Success in football is determined by a club's expenditure on players. Lalit Modi's insistence on a salary cap, Dileep Premachandran argues, is what makes for a more level playing field.
A feather in IPL's cap
Imagine in football Burnley winning the English Premier League or Tenerife leading the Primera Liga table in Spain. You may as well believe in the tooth fairy. Such fairy tales rarely happen. In most sports that lack a salary cap, the playing field has become more skewed than ever. The rich get richer, and the poor, at best, aim for survival.
Each Premier League season for the last decade or more has started with only four teams harbouring genuine title ambitions. For the rest, a Europa League place or just staying afloat is as good as it gets. Lalit Modi and the Indian Premier League (IPL) have been on the receiving end of much criticism over the past two years; for everything from the cheerleaders to the glamour train that follows the teams around.
But those that envisioned the IPL have got one thing right: the salary cap - which will stay at US$7million (Dh25.7m) for a fourth season next year - giving each of the eight teams an equal chance of glory. Victory and defeat depends on the players and the coach. Buying success a la Silvio Berlusconi in the late 1980s with AC Milan or Roman Abramovich in the new millennium with Chelsea, is simply not an option.
This year's IPL table is instructive in that regard. The Mumbai Indians, the most expensive of the franchises back in 2008, lead the way with six wins and just a solitary defeat. In the first two seasons, they could not even make the semi-finals. Languishing at the bottom are Kings XI Punjab, who finished second in the league phase in the first season on the back of a mountain of runs from Shaun Marsh.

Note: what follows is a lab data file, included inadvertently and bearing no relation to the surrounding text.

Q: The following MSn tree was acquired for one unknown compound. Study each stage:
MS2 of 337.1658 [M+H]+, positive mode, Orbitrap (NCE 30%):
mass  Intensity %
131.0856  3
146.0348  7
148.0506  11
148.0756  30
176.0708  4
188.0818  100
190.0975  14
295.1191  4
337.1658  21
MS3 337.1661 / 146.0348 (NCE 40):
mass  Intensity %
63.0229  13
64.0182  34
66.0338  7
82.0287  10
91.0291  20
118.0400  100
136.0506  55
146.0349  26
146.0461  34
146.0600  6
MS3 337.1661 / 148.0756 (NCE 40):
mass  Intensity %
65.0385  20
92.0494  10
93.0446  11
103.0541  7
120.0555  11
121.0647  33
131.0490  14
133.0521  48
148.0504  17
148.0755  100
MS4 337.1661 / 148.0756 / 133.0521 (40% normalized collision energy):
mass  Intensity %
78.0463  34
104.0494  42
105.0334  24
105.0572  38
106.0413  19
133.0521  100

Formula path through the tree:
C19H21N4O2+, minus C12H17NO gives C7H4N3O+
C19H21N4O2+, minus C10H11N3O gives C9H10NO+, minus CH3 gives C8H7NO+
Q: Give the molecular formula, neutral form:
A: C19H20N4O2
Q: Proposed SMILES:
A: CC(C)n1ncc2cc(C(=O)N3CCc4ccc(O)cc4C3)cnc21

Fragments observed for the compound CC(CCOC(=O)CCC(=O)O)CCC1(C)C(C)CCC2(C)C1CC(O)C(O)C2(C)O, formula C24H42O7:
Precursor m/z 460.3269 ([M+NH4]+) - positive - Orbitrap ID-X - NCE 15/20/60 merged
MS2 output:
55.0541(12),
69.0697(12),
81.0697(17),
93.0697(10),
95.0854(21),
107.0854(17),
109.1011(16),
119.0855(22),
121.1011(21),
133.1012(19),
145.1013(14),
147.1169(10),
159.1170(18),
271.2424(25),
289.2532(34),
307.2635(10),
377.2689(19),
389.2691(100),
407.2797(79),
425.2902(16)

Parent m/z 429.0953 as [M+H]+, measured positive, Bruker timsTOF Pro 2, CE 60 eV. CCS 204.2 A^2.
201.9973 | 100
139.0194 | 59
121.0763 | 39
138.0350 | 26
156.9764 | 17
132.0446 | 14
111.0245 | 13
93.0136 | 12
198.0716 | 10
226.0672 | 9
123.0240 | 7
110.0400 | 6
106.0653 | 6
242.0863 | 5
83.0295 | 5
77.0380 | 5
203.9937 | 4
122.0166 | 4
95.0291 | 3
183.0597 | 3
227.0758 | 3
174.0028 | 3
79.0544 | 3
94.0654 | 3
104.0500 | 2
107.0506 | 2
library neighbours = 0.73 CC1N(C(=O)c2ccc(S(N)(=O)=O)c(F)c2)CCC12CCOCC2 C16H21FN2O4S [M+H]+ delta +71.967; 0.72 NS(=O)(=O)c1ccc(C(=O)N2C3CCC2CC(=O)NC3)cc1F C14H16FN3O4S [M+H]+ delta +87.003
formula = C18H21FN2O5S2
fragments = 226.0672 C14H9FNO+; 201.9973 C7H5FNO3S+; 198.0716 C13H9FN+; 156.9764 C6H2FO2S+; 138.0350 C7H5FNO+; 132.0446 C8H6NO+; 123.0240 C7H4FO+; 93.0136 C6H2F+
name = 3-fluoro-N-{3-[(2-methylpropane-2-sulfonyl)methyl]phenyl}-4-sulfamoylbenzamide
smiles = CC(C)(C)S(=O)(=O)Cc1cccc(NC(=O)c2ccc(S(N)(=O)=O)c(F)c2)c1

The Delhi Daredevils lie in second place, but have already lost three games on the trot this season. If the Royal Challengers Bangalore win their games in hand, then they can leapfrog the Daredevils into second place. As for Mumbai, their work is far from done, with five of their last seven fixtures away from home. Apart from Kings XI, who have been consistently poor - even their lone win was a gift from a sloppy Chennai Super Kings side - each of the other teams has shown glimpses of title-winning form.
The Kolkata Knight Riders started off superbly and then slumped, while the Rajasthan Royals drove Shane Warne to such despair that he reckoned they would struggle against his son's Under 12 side. Since then, they have won four of their last five games. As seven teams jockey for a last-four place over the next fortnight with Mumbai hogging the inside rail, it will be interesting to see how each one utilises their overseas contingent.
Paul Collingwood has slotted into the Daredevils XI after not even playing a game last season, while Kevin Pietersen was straight back into the Royal Challengers' line-up after flying in from touring Bangladesh with England. Given their threadbare pace bowling resources, Chennai will almost certainly play Doug Bollinger, the Australian, once he arrives from New Zealand on April 5. As for the Knight Riders, their policy will be horses-for-courses. Sourav Ganguly says that he knows who his four best overseas players are, but apart from Chris Gayle and Charl Langeveldt, the others are likely to be rotated.
For the Chargers, Kemar Roach's extra pace offers a different option to Chaminda Vaas's nagging accuracy. The Chargers, rock-bottom with two wins in season one, are the perfect example of what makes the IPL such compelling viewing. Having sneaked into the last four in South Africa last year, they beat the in-form Daredevils and then Bangalore to take the trophy. For the fans, it guarantees a roller-coaster ride. Yesterday's zeroes are today's heroes, and no one is quite sure where the next twist is coming from.
And as long as the salary cap stays in place, ensuring an even distribution of talent, each season will continue to be as unpredictable as an O Henry short story. Dileep Premachandran is associate editor at Cricinfo and Asian cricket correspondent of The Guardian firstname.lastname@example.org